Does a Living Trust Need to Be Registered in North Carolina?

By Maggie Lourdes

Living trusts, also called revocable trusts, are popular estate planning tools because they avoid the costs and delays of probate courts. Wills must be probated and become part of the public record when they are filed with the court. However, most states, including North Carolina, afford privacy to a living trust's creator and beneficiaries by not requiring public registration of trusts.

Living trusts, also called revocable trusts, are popular estate planning tools because they avoid the costs and delays of probate courts. Wills must be probated and become part of the public record when they are filed with the court. However, most states, including North Carolina, afford privacy to a living trust's creator and beneficiaries by not requiring public registration of trusts.

Privacy

Typically, North Carolina trusts are private documents not available for public review. However, there are circumstances when information regarding trusts becomes a matter of public record. For example, when a trust sells real estate, the trustee usually must attach a certificate of trust to the deed that transfers the property. The deed and certificate are generally recorded together in the county's public land records. A certificate of trust reveals limited information such as the date the trust was created, the name of its creator and trustee, and the powers granted to the trustee.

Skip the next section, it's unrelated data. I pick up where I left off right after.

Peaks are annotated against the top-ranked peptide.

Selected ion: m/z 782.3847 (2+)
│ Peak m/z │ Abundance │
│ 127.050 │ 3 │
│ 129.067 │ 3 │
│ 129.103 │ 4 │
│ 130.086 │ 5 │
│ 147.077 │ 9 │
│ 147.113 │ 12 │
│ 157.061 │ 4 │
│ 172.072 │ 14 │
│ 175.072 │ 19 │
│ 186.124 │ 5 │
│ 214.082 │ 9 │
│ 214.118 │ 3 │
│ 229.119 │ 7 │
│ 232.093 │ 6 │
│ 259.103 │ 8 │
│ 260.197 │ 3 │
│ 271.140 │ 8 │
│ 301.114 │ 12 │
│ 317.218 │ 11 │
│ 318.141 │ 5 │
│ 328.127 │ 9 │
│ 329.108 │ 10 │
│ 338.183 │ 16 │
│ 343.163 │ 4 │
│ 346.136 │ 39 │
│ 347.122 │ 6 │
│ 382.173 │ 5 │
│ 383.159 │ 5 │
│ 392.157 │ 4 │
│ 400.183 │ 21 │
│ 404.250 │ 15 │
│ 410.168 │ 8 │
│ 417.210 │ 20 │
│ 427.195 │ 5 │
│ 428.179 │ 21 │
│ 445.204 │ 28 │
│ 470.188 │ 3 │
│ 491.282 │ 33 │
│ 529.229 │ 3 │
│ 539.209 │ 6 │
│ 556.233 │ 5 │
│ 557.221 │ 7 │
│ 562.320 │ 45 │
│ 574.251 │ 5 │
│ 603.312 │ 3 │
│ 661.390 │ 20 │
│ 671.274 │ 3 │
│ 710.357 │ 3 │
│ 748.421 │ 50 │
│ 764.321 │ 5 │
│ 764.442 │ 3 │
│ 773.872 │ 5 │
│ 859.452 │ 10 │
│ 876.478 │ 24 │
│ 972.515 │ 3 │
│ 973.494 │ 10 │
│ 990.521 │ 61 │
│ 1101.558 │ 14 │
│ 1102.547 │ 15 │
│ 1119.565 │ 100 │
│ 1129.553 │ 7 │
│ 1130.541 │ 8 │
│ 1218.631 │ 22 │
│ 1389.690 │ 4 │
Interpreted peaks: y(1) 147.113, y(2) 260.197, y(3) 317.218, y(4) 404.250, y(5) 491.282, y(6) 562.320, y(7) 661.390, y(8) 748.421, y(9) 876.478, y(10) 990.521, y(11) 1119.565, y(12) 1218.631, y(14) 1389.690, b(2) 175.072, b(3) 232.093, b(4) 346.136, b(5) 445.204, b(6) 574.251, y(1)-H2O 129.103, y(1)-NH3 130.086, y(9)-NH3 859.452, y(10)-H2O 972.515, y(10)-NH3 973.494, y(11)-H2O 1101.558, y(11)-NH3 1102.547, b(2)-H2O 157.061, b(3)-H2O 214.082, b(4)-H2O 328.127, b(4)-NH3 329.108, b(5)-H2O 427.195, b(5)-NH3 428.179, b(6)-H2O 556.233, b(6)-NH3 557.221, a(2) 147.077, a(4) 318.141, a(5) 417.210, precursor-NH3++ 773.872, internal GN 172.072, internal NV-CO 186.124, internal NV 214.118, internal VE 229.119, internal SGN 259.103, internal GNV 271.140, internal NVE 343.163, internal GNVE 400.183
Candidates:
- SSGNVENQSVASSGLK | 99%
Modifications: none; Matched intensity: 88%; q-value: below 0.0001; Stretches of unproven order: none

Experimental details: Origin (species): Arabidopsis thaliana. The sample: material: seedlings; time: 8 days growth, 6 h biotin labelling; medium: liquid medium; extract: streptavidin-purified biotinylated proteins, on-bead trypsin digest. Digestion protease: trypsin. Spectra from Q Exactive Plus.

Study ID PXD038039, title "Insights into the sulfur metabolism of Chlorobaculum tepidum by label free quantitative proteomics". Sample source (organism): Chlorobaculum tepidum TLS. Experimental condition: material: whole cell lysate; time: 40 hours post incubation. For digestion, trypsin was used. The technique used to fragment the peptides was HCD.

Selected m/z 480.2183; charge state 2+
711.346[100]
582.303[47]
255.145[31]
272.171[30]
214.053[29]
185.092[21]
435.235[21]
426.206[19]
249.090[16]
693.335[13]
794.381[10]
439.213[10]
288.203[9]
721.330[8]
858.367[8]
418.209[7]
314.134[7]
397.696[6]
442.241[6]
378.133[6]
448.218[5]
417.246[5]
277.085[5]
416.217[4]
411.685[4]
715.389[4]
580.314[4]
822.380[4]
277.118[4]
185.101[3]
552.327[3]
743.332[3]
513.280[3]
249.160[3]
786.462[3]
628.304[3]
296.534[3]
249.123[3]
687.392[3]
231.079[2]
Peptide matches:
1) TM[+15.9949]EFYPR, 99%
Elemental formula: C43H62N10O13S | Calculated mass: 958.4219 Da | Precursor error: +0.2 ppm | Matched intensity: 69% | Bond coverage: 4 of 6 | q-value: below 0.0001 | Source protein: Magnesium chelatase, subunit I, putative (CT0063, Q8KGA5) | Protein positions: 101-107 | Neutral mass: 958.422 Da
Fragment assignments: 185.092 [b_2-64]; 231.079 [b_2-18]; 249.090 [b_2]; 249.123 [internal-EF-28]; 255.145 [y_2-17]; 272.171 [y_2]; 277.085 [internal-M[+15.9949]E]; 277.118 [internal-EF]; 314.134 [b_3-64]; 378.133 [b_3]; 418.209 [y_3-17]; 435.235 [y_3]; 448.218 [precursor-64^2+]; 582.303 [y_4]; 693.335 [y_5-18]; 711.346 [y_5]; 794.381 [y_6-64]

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What Is The Difference Between a Living Trust and a Last Will in North Carolina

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Blind Trust Vs. Revocable Trust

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